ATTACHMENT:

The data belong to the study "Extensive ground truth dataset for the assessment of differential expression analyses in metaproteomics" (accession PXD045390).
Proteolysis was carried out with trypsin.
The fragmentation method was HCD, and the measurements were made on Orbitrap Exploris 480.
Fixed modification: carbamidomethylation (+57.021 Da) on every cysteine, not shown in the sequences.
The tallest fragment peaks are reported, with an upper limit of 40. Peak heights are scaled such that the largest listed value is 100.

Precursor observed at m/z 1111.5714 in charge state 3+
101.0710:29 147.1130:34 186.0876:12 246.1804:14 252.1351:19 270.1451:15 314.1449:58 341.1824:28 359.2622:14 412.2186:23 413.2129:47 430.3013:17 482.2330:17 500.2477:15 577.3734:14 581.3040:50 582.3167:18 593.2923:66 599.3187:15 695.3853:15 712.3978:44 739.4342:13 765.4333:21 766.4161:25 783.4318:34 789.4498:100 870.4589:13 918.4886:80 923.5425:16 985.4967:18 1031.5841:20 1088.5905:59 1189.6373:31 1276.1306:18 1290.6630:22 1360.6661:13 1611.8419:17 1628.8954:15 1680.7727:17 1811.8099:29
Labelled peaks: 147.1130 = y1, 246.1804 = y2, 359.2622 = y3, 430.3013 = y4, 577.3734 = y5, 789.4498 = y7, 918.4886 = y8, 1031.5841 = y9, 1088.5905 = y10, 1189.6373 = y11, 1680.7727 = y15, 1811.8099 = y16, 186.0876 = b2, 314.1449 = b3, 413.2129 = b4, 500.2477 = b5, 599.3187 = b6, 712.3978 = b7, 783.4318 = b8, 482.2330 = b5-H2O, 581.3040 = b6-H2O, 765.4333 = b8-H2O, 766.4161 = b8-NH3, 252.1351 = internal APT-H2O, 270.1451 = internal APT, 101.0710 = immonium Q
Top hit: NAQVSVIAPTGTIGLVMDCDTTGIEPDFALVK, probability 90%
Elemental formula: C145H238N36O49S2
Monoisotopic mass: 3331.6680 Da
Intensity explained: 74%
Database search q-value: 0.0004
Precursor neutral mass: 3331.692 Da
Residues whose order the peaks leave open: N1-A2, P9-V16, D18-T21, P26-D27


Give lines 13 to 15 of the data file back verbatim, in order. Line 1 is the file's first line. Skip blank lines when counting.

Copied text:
Database search q-value: 0.0004
Precursor neutral mass: 3331.692 Da
Residues whose order the peaks leave open: N1-A2, P9-V16, D18-T21, P26-D27